Of all food allergies, those to peanuts are most common. Yet, no one in the scientific or medical community seems to know why. Without addressing the cause, the CDC wants you to roll up your sleeve to be injected with a new vaccine based on research in mice using immunotherapy to alter the immune system’s response to prevent peanut allergies.
By redirecting the immune responses, our vaccine not only suppresses the response but prevents the activation of cells that would initiate allergic reactions. – Jessica O’Konek, Ph.D.
If you think that vaccines are being repurposed, you would be right. While the original vaccine model trains the immune system to recognize the invaders and mount an efficient defense the next time the invaders are present, vaccinating against allergens requires teaching the immune system to ignore these proteins. Allergy immunotherapy sounds very similar to allergy shots first introduced in 1911 where small doses of inhaled allergens are given over the course of many years. Allergy shots do not work on food allergens so why reinvent a broken wheel? Why not simply use natural homeopathy, developed in 1796 based on his doctrine of ‘like cures like’ and where the remedy is specific to an individual’s symptoms?
Demographics show that incidents of peanuts allergies in the medical literature began to creep up in the 1990s. A 2010 study in the Journal of Allergy and Clinical Immunology reported the number of children with documented peanut allergies had increased from 0.4% in 1997 to 0.8% in 2002 to 1.4% in 2008. About 90% of allergies are caused by tree nuts. Daycare centers see at least 3 new children with peanut allergies in the classroom each year. Allergy symptoms can include hives, rashes, and itching, nausea, stomach pain, diarrhea, and vomiting, tightness of the chest, narrowing of the windpipe and esophagus, wheezing and stuffy or runny sinuses, and death. The standard protocol for a severe peanut attack requires a shot of epinephrine delivered immediately through the thigh in the form of a large syringe popularly known as an Epipen.
Peanut Oil In Vaccines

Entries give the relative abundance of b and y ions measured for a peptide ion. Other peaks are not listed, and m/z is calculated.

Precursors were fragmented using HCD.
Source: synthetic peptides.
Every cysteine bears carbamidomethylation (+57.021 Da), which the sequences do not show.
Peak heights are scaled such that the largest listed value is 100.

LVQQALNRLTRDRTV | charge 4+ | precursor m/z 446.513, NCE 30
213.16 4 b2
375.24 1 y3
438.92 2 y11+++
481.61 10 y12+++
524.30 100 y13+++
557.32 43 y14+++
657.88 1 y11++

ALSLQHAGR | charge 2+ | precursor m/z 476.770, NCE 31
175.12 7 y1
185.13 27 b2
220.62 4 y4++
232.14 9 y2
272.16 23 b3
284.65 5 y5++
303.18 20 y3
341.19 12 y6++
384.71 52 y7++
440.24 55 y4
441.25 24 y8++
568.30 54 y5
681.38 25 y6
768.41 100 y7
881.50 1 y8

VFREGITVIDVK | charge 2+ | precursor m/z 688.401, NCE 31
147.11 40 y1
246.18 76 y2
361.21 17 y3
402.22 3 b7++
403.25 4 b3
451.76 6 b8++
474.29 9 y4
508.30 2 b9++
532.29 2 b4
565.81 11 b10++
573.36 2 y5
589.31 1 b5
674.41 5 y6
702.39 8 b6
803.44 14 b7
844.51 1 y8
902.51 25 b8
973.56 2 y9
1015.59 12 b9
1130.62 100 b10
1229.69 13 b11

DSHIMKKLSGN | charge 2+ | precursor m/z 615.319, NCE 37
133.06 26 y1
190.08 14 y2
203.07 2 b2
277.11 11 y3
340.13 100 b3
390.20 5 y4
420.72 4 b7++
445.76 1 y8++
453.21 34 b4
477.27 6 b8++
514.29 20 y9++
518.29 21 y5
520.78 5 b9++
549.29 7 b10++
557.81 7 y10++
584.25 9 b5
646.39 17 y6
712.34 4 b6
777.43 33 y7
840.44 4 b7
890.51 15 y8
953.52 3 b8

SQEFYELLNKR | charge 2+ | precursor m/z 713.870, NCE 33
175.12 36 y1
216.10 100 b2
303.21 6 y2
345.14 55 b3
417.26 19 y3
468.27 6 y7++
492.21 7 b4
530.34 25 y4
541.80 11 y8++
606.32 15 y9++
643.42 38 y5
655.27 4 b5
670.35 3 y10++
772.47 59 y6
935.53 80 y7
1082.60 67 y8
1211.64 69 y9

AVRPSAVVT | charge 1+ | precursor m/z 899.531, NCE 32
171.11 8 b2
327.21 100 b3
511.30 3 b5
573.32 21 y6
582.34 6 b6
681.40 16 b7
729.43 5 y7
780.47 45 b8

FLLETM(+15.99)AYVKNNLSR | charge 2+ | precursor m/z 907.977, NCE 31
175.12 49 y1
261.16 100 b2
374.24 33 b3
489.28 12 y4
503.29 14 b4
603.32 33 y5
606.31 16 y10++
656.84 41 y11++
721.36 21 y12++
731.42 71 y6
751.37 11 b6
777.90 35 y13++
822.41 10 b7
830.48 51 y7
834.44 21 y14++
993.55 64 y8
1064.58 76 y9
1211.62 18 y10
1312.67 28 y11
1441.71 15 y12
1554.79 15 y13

Ironically, the onset of the peanut allergy epidemic coincides with the onset of refined peanut oil as an ingredient in vaccines. Vaccines began adding peanut oil as an adjuvant in the 1960s and 1970s. Then, only the occasional anaphylactic death made headlines from eating peanuts. However, because of its availability and low cost, peanut oil is one of the top favored emulsifiers used in vaccines.
Larry Palevsky, MD suggests that vaccines also incorporate egg protein, (MMR); soy protein(Prevnar), Brewer’s yeast,(Hep B); and casein protein. When injected, these foreign protein antigens trigger an immune response, especially in the presence of the aluminum adjuvant. They go on to create a rise in chronic diseases. For instance, patients with IBS have antibodies (markers) to Saccharomyces cerevisae, which is Brewer’s yeast. And we wonder why wheat (glyphosate), casein, and soy allergies are all on the rise.
According to an article from ThinkingMomsRevolution:
Unfortunately, highly refined peanut oil does not have to be listed on the labels of foodstuffs or injectable medicines in the United States because it has been granted GRAS status — Generally Recognized As Safe — despite the fact that oil refiners know that it is not possible to remove all allergenic proteins from the oil.
From The Peanut Gallery
The exemption status of peanut oil as a food allergen by the Food and Drug Administration falls under the Food Allergen Labeling and Consumer Protection Act of 2004 and the Federal Food, Drug, and Cosmetic Act. However, these Acts address allergens as foods that are ingested.